Gordon Mar co-founded and is currently the Executive Director of Jobs with Justice SF where he was instrumental in many of the most important progressive accomplishments of the last decade: the Retail Workers Bill of Rights, Free City College, the minimum wage ordinance, and racial justice in collective bargaining. He’s devoted his career to building grassroots coalitions and fighting for workers, immigrants, and the environment. Because of Gordon, San Francisco’s Office of Labor Standards Enforcement is a national model of how cities can work with different communities in different languages to enforce employment laws and protect workers. In his background leading the Chinese Progressive Association and Northern California Citizenship Project, Gordon focused on building leaders for decades to come. In the Excelsior, he worked to build a Latino/Chinese coalition fighting for better air quality and environmental justice up against Shell Oil.

The Sunset doesn’t need a slick politician grasping for power - they deserve an independent Supervisor not driven by ego and accountable to affected communities. The Sunset needs a progressive champion. Vote Gordon Mar!

Gordon’s two major opponents are Jessica Ho and Trevor McNeil. Long story short, they’re both endorsed by the Republican-loving, reform-hating, racist Police Officers Association, but let’s check them out….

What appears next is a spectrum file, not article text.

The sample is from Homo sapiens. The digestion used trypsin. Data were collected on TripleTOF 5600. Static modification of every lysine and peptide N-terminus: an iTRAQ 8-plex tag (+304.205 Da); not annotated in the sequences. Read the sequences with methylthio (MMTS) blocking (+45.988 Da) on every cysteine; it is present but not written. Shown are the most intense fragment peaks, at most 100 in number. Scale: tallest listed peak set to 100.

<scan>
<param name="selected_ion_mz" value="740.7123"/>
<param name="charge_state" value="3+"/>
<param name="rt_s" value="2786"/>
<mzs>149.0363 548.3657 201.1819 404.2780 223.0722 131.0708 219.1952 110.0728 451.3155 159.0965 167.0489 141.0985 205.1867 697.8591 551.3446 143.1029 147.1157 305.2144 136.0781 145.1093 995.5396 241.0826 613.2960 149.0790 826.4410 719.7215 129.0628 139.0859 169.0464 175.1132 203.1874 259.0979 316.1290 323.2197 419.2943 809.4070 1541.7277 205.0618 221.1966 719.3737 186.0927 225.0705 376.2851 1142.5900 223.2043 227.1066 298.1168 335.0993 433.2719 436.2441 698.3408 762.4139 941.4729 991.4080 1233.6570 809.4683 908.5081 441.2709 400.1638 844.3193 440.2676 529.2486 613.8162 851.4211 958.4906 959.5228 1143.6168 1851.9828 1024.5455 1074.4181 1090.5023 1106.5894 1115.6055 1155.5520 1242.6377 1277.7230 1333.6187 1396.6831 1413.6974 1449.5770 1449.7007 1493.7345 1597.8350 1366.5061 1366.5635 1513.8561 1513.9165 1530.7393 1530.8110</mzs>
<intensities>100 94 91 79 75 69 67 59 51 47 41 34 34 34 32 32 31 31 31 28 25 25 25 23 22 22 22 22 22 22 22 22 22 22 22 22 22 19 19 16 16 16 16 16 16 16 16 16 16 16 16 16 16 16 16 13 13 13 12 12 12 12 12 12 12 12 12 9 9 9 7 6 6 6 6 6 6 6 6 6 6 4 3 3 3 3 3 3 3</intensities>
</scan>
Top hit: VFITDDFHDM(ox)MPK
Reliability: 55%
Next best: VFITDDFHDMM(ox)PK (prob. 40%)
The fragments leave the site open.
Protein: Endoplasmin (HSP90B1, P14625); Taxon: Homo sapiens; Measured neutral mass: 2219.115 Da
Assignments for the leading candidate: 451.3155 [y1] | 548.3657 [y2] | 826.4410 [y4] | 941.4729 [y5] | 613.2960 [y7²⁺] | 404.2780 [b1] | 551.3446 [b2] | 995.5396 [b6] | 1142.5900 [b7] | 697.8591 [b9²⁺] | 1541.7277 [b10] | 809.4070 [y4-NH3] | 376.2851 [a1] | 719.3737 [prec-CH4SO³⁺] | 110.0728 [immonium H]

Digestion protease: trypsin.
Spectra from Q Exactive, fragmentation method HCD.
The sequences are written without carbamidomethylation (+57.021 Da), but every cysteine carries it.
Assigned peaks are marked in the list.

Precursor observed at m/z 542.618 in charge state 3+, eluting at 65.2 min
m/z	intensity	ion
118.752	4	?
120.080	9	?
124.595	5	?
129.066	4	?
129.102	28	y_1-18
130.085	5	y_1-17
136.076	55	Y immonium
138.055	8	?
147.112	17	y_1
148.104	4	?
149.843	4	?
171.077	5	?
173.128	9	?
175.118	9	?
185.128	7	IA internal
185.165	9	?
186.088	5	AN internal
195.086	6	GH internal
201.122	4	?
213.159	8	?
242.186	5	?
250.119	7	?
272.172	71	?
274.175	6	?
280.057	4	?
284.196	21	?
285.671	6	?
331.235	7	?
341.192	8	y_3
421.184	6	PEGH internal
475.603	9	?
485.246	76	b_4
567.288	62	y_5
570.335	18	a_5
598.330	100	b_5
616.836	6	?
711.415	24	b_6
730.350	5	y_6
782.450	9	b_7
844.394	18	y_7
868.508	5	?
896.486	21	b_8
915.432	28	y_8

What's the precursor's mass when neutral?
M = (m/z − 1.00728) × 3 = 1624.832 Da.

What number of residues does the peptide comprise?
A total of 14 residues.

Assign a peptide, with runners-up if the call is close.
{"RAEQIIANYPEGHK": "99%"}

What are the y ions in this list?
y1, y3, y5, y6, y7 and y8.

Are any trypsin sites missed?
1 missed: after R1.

Jessica Ho is supported by many of the City’s moderate-to-conservative leaders like Scott Wiener, Katy Tang, Ahsha Safai, and Angela Alioto. We are shocked to see them backing someone with so little experience. She moved to the City this year, and worked as a legislative aide for Tang for just three months! She previously worked for an LA County Supervisor and for the Department of Social Services in Sacramento, but her lack of San Francisco experience is concerning. She didn’t have the voting history or legislative knowledge to answer the bulk of our questionnaire, but what we do know about her positions is pretty concerning. On two bellwether issues, she’s against vacancy control and continues to support transphobic School Board candidate Josephine Zhao. Her response to the Bike Coalition’s questionnaire show a clear car-centric bias in her transportation policy. She also flip-flopped on whether or not she supports Alioto’s awful measure to weaken our Sanctuary City policy. How is that even a question?!? She’s pouring a shit ton of money into ads on CNN, and a corporate-funded PAC is also pouring money into supporting her. Man, the Sunset isn’t for sale, Jessica. Interestingly, Mayor Breed hedged her bets on October 12 by endorsing McNeil #2. Seems like folks might be losing confidence in Ho.